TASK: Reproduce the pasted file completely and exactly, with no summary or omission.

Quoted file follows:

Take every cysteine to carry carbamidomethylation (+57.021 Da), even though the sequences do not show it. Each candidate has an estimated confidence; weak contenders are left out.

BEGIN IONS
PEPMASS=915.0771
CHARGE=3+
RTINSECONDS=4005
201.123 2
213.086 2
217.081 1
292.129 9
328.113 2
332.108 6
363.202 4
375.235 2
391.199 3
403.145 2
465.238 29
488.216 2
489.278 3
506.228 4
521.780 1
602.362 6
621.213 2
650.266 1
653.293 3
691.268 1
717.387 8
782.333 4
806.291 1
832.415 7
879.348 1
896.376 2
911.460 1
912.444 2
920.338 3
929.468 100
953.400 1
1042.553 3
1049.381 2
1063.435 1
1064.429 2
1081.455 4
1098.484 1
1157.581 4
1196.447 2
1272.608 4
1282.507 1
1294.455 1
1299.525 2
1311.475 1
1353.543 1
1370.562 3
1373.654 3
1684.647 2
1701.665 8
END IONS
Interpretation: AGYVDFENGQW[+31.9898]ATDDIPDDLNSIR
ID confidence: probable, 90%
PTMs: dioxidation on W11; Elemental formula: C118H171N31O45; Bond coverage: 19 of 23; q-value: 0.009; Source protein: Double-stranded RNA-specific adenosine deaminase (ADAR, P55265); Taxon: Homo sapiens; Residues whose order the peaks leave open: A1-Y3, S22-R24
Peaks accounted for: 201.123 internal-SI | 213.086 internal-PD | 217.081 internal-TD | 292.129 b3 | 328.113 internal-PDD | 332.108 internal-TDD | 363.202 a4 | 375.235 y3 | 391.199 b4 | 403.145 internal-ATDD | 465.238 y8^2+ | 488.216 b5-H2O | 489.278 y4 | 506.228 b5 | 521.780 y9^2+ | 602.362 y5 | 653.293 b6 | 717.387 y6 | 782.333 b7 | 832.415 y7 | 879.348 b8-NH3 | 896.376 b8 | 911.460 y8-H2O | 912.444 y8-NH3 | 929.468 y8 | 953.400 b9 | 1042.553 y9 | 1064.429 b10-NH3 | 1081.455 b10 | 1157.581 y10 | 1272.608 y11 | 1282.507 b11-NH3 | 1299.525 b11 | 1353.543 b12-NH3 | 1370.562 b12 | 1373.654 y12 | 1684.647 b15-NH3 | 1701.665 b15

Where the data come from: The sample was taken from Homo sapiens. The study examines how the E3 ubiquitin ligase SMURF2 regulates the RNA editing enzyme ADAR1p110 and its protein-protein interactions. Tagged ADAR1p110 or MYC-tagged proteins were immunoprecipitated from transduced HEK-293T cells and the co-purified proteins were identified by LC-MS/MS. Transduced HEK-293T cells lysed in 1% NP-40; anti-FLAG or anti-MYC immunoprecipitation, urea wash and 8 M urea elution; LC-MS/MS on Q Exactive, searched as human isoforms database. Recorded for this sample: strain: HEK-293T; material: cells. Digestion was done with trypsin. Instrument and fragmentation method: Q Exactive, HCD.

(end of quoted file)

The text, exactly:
Take every cysteine to carry carbamidomethylation (+57.021 Da), even though the sequences do not show it. Each candidate has an estimated confidence; weak contenders are left out.

BEGIN IONS
PEPMASS=915.0771
CHARGE=3+
RTINSECONDS=4005
201.123 2
213.086 2
217.081 1
292.129 9
328.113 2
332.108 6
363.202 4
375.235 2
391.199 3
403.145 2
465.238 29
488.216 2
489.278 3
506.228 4
521.780 1
602.362 6
621.213 2
650.266 1
653.293 3
691.268 1
717.387 8
782.333 4
806.291 1
832.415 7
879.348 1
896.376 2
911.460 1
912.444 2
920.338 3
929.468 100
953.400 1
1042.553 3
1049.381 2
1063.435 1
1064.429 2
1081.455 4
1098.484 1
1157.581 4
1196.447 2
1272.608 4
1282.507 1
1294.455 1
1299.525 2
1311.475 1
1353.543 1
1370.562 3
1373.654 3
1684.647 2
1701.665 8
END IONS
Interpretation: AGYVDFENGQW[+31.9898]ATDDIPDDLNSIR
ID confidence: probable, 90%
PTMs: dioxidation on W11; Elemental formula: C118H171N31O45; Bond coverage: 19 of 23; q-value: 0.009; Source protein: Double-stranded RNA-specific adenosine deaminase (ADAR, P55265); Taxon: Homo sapiens; Residues whose order the peaks leave open: A1-Y3, S22-R24
Peaks accounted for: 201.123 internal-SI | 213.086 internal-PD | 217.081 internal-TD | 292.129 b3 | 328.113 internal-PDD | 332.108 internal-TDD | 363.202 a4 | 375.235 y3 | 391.199 b4 | 403.145 internal-ATDD | 465.238 y8^2+ | 488.216 b5-H2O | 489.278 y4 | 506.228 b5 | 521.780 y9^2+ | 602.362 y5 | 653.293 b6 | 717.387 y6 | 782.333 b7 | 832.415 y7 | 879.348 b8-NH3 | 896.376 b8 | 911.460 y8-H2O | 912.444 y8-NH3 | 929.468 y8 | 953.400 b9 | 1042.553 y9 | 1064.429 b10-NH3 | 1081.455 b10 | 1157.581 y10 | 1272.608 y11 | 1282.507 b11-NH3 | 1299.525 b11 | 1353.543 b12-NH3 | 1370.562 b12 | 1373.654 y12 | 1684.647 b15-NH3 | 1701.665 b15

Where the data come from: The sample was taken from Homo sapiens. The study examines how the E3 ubiquitin ligase SMURF2 regulates the RNA editing enzyme ADAR1p110 and its protein-protein interactions. Tagged ADAR1p110 or MYC-tagged proteins were immunoprecipitated from transduced HEK-293T cells and the co-purified proteins were identified by LC-MS/MS. Transduced HEK-293T cells lysed in 1% NP-40; anti-FLAG or anti-MYC immunoprecipitation, urea wash and 8 M urea elution; LC-MS/MS on Q Exactive, searched as human isoforms database. Recorded for this sample: strain: HEK-293T; material: cells. Digestion was done with trypsin. Instrument and fragmentation method: Q Exactive, HCD.